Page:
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Adopting a rescue or shelter dog does more than just provide a home for an animal in need. It can be a playmate for your kids, a jogging buddy for you, and a loyal companion for everyone to cuddle with on the couch. But a new pet can also come with unexpected vet bills, which is why you may want to consider pet insurance.
A pet insurance policy can help cover treatment costs if your furry friend becomes sick or injured. In some cases, they may also cover vaccinations and other routine care. Here’s how to decide if pet insurance is right for your rescue dog.
ESTIMATE VETERINARY CARE COSTS
It is impossible to know what medical problems a pet may experience in the future. However, researching the dog breeds you’re interested in can help you figure out which health conditions are most likely to occur, says Dr. Antonio DeMarco, medical director at GoodVets, a chain of veterinary hospitals. based across the United States, said. These conditions can be both serious and expensive to treat, he said.
For example, large dog breeds such as Golden and Labrador retrievers are susceptible to hip dysplasia, a deformity of the hip joint. Some dogs may require surgery to treat it, which can cost thousands of dollars.
Your local veterinarian can advise you on potential health concerns and how much it will cost to manage them. They can also help you estimate the cost of routine care.
UNDERSTAND ABOUT PET INSURANCE
Pet insurance probably won’t reimburse every dollar you spend at the vet. For example, most plans will not cover pre-existing conditions that your dog had before you purchased the policy. So, if you adopt an older dog with diabetes, you will have to pay for the treatment yourself.
For the same reason, you cannot wait to get a policy until a veterinarian diagnoses the injury or illness. DeMarco has had pet owners ask him if they can buy insurance after their dog tore their ACL. “(You) certainly can, but this is not covered,” he told them.
Most pet insurance plans pay to treat illnesses and injuries but won’t help with routine care unless you purchase additional coverage. That coverage may be worth more for some dogs, says Maureen Sosa, director of pet advocacy at the Humane Rescue Alliance in Washington, DC. Smaller dogs are more susceptible to dental disease and benefit from regular cleanings, which wellness programs can help pay for.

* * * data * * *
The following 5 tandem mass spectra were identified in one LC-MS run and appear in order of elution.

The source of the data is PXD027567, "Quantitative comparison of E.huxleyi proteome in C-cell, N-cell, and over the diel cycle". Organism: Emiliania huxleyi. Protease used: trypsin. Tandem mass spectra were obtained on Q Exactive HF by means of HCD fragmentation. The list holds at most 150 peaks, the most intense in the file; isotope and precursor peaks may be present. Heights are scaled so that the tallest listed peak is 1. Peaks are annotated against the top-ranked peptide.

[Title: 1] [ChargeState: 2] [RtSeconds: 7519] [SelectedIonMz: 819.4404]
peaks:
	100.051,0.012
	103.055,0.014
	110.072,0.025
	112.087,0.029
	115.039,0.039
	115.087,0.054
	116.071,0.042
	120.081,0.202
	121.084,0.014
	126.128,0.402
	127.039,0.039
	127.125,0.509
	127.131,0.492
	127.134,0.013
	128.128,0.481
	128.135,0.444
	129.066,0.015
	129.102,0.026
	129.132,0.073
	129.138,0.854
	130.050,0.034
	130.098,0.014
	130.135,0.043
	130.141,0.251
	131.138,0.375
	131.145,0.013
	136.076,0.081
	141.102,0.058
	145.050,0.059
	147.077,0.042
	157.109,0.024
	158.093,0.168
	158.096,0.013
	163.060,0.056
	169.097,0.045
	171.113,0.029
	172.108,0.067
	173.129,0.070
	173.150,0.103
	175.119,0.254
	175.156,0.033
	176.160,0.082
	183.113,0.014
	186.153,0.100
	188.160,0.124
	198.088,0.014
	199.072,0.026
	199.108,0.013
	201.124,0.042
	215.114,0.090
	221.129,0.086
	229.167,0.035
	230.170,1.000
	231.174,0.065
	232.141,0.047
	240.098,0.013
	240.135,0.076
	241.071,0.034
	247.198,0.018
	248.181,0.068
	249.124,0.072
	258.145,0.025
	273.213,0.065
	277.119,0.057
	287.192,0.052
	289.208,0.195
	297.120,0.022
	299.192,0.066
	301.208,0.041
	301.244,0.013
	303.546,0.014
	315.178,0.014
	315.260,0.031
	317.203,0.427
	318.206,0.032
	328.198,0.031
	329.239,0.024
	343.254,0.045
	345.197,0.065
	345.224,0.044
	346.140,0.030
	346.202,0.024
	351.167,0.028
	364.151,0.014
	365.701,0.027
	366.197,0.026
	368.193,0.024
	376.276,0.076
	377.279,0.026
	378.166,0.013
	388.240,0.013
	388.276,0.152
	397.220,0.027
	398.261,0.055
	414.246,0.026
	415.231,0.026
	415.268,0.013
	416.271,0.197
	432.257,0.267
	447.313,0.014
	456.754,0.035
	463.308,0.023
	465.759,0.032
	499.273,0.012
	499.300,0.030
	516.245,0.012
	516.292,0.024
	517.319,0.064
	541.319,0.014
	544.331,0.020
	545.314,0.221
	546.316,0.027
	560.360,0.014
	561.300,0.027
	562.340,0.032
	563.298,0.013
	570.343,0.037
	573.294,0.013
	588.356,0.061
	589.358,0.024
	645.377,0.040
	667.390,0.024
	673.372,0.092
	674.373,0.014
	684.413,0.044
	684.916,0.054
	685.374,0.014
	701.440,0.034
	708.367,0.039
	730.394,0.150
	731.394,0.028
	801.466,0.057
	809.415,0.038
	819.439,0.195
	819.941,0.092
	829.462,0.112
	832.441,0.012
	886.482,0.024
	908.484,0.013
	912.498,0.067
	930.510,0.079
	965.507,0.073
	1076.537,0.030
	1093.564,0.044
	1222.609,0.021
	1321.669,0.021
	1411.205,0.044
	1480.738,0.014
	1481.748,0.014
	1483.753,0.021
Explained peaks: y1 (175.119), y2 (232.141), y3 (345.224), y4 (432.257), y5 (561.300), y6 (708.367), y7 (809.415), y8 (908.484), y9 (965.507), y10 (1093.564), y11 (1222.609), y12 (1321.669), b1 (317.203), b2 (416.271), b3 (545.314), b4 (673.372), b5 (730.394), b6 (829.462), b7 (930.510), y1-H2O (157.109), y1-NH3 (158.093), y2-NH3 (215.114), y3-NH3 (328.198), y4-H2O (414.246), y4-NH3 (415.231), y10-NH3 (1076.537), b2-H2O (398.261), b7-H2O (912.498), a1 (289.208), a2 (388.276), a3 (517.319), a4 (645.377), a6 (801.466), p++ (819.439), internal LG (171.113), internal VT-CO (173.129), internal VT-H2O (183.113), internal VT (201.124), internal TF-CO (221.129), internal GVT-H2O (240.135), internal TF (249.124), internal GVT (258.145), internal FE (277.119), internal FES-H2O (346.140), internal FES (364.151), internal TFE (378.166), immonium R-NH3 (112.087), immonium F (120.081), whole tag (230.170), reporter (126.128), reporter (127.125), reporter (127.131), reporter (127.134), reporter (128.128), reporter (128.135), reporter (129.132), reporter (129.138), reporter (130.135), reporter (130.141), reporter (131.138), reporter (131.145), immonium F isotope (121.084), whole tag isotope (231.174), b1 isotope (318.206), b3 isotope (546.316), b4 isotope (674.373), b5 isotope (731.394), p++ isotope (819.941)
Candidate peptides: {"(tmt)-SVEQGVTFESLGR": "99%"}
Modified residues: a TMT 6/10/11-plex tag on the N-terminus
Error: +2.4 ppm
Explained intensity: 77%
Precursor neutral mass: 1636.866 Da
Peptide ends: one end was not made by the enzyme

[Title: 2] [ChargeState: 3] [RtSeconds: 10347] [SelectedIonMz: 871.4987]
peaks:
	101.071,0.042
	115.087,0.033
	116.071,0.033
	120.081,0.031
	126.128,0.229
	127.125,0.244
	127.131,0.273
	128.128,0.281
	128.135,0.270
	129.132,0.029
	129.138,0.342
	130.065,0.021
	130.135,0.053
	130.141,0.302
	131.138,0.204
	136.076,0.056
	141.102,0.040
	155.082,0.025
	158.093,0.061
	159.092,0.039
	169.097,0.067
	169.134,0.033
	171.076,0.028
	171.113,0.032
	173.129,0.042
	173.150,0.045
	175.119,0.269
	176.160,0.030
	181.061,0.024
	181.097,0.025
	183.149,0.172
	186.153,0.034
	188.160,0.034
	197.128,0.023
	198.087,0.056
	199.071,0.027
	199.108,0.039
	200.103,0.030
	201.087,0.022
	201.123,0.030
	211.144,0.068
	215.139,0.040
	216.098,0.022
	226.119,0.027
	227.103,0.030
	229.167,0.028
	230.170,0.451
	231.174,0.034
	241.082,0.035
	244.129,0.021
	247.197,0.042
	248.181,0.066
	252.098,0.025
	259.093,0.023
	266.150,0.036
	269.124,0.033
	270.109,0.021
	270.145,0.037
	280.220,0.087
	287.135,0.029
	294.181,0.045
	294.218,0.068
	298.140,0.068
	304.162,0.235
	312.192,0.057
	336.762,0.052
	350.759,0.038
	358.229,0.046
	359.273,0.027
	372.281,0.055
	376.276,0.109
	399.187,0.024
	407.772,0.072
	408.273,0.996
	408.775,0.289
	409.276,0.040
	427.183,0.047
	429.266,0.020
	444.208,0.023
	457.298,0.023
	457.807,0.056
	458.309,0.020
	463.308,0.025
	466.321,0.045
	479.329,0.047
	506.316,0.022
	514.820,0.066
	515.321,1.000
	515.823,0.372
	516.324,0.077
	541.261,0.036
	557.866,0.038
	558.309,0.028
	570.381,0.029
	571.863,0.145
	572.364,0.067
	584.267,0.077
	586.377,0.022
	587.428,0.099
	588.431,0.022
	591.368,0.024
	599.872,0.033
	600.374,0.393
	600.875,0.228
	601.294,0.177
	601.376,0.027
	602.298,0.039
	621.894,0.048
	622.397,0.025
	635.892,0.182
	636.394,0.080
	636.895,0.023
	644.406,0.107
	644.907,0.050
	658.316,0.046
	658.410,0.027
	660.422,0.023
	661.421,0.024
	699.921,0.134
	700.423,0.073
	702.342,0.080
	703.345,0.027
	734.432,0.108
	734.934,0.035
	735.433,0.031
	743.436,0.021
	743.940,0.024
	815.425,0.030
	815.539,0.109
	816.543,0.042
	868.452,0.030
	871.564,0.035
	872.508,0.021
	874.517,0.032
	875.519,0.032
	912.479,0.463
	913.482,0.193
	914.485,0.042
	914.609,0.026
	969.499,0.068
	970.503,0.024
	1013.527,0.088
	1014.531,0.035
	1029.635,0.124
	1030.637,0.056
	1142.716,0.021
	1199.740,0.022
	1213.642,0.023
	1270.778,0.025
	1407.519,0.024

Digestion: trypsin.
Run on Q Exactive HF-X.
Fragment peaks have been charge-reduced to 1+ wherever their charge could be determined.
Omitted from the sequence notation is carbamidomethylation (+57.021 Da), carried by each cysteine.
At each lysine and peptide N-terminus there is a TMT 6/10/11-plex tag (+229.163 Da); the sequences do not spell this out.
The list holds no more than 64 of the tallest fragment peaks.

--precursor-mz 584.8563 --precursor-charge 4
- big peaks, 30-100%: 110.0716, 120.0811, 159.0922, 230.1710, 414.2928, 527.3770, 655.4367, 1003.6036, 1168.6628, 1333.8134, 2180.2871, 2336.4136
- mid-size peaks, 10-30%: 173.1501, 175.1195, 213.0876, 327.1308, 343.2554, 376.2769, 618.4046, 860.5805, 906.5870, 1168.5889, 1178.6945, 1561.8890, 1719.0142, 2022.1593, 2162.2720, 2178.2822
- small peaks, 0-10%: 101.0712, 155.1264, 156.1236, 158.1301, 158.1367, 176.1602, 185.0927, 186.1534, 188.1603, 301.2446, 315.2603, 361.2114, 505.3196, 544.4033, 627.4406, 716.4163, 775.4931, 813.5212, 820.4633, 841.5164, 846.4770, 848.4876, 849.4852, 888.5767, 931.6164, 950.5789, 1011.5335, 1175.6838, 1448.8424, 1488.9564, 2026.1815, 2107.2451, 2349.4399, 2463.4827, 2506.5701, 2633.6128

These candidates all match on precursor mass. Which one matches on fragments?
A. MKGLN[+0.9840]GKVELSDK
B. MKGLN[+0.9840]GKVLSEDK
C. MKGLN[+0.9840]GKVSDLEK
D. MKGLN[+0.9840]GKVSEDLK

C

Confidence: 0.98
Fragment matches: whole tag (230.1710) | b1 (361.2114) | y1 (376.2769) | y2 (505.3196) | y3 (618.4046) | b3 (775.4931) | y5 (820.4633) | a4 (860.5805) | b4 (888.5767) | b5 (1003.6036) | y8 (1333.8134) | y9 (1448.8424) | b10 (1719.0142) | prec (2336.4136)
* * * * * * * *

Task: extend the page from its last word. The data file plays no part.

When shopping for pet insurance, check deductibles and copays. Let’s say your plan will pay 80% of the costs once you meet your $500 annual deductible. That means you’ll have to spend $500 on your pet’s treatment in a given year before your plan will start reimbursing you.
Your policy may also have a maximum payment limit, such as $5,000 or $10,000 per year.
GET A PET INSURANCE QUOTE
According to the North American Pet Health Insurance Association, the average cost of accident and illness insurance for a dog is about $640 per year. However, you may pay more or less depending on where you live, the insurance options you choose, and your dog’s breed and age.
You can get quotes online from most pet insurance providers. Check rates from at least three companies to make sure you’re getting the best price for the coverage you want.
Pet insurance is not worth it for every rescue dog. Policies can be extremely expensive for older dogs, especially if they have chronic illnesses that the policy will not cover. In these cases, it’s better to skip insurance and set up an emergency fund for veterinary expenses.
CONSIDER PEACE OF MIND
One of the biggest benefits of pet insurance is avoiding heart-breaking financial decisions. Sosa has seen owners forced to surrender their pets because they couldn’t afford to treat their medical conditions. “The economy is in really bad shape,” she said. “That is decreasing and affecting people’s ability to pay.”
Even worse, some owners may have to have their dogs euthanized if treating a serious condition is too expensive, DeMarco says. “As veterinarians, that’s the worst-case scenario for us.”
You could go years without having to use your pet insurance. But in times of crisis, having a policy can give you peace of mind, DeMarco says. You will know that “if those situations arise, you will be able to handle them financially and not have to make decisions based on finances instead of what is best for your animal.”
This article was provided to The Associated Press by personal finance website NerdWallet. Sarah Schlichter is a writer at NerdWallet. Email: [email protected].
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